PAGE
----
Time for a light change…

09 Nov

A while back I wrote a few articles about education and how things could be potentially improved. I included a quality measurement which I thought might be relevant in recognising Scottish education was getting things right. I summarised as – “imagine driving past the school gates before 8:00 o’clock in the morning and seeing a queue of staff and pupils waiting to get in”. If they were that keen then the school must contain things they wanted to get access to and they would be incredibly positive in their view of education.

I also wrote an article this week, which covered the current discussion on whether the clocks should be put forward two hours at the end of March this coming year. I’m pretty relaxed with this and one of the things I was suggesting is that schools could be open far longer hours than is currently the case. Why?

Well first of all the majority of teachers don’t drop tools at 3:00 or 4:00 they tend to work on and then go home and work there too. I’m not suggesting that teachers work longer hours than they do and indeed there’s probably a good case for them to work shorter hors by means of an efficient system for education in general. The kids are long gone of course as soon as the last bell tolls. They have lives to be getting on with, classes to take, activities to be enjoyed and computer games to play whilst they watch TV and text their mates.

Daylight hours still have a part to play in our plans and activities and work routines still revolve around the 9:00 to 5:00 standard working day. I know a lot of you will work longer than this and some of you will work different hours to this. We have a mixture of flexibility, employer needs and sadly, exploitation and the workaholic tendencies all happening and managing to co-exist as we need.

If we adopted double summer time daylight hours would move and some segments of the working population could adopt different start and finishing times, which suited their need to be at work when it was light. It would need careful planning which would be down to employers and workers to agree on. No need for any government intervention. They have more pressing things to consider like how they achieve the lowest form of governance possible and then delivering the savings from that to the taxpayer.

What if schools were open from 7:30 and closed at 9:30 everyday? Pupils/students could go anytime between those hours and parents could choose which days would best suit them too. The current arrangement makes schools almost act as child-minding services so people can work part-time hours. A more flexible approach to the hours kids could be at school would help and might also actually boost the economy.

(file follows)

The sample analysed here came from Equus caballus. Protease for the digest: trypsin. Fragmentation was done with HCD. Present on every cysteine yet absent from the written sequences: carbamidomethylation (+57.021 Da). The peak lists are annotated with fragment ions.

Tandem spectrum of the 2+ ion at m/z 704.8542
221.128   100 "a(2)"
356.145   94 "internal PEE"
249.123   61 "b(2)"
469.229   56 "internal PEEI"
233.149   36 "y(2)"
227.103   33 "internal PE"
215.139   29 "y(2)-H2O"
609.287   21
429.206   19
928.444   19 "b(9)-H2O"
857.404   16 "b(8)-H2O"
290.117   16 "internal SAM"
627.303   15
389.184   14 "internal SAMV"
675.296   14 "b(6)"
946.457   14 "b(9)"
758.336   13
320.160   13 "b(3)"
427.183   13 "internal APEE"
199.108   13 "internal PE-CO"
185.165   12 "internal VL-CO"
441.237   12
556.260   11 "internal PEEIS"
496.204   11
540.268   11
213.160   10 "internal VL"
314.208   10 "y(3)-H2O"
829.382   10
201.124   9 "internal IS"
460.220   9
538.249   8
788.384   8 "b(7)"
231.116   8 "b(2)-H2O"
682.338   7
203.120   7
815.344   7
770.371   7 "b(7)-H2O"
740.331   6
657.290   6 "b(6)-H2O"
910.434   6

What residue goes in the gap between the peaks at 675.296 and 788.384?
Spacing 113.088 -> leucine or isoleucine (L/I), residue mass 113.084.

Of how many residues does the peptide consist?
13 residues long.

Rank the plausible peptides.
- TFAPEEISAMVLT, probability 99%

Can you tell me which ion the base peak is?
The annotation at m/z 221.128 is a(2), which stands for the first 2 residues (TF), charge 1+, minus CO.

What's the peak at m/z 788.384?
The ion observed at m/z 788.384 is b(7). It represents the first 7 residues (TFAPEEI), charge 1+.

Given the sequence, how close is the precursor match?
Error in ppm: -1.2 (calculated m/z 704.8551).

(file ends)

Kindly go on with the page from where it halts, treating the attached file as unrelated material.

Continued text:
Lots of employers would probably benefit from opening longer hours and the flexibility of the school day would greatly aid achieving this. Greater variability of start and finish times would also reduce travel congestion and the need to cram shopping into weekends. As I mention in the double summertime article shops in the USA manage to open from 10:00AM until 9:00 PM Monday to Saturday and just a couple of hours less on Sundays.

Other things could be easier, for example it’s a pain trying to get a car serviced as it has to be done between 8:30 and 5:30, longer hours would relieve that pressure. Banks are open on Saturdays and some even on Sundays and they used to do late nights until 6:00 on Thursdays. They could open longer everyday and horror of horrors clear cheques and payments 24/7/365.

Back to the schools though, your child has to go to school for the equivalent of so many hours per week. This is a minimum not a maximum. You could apply to the school for your child to attend during the hours that suited you as long as it met the minimum hours. Pushing out the boat on this one a bit further, children could also go to school longer if they enjoyed it and it wasn’t being misused as a child-minding service.

The community could use the schools for all sorts of activities. Remember adult evening classes? Why not?

We could have fewer schools staffed by larger numbers of teachers. We could actually use schools as assets and have them used far more instead of sitting idly for hours and hours as is the case presently.

We’d also be able to take holidays at times, which suit us, rather than get them squashed up into six weeks in the summer and various other weeks during the year. Further savings there for everyone. Sorry travel firms.

There must be a huge potential for ditching the 9:00 to 5;00 for us all. Flexibility. Imagination, innovation, change management, co-ordination etc.

Time is the key, better lifestyles the result.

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Posted by on November 9, 2011 in Education, Politics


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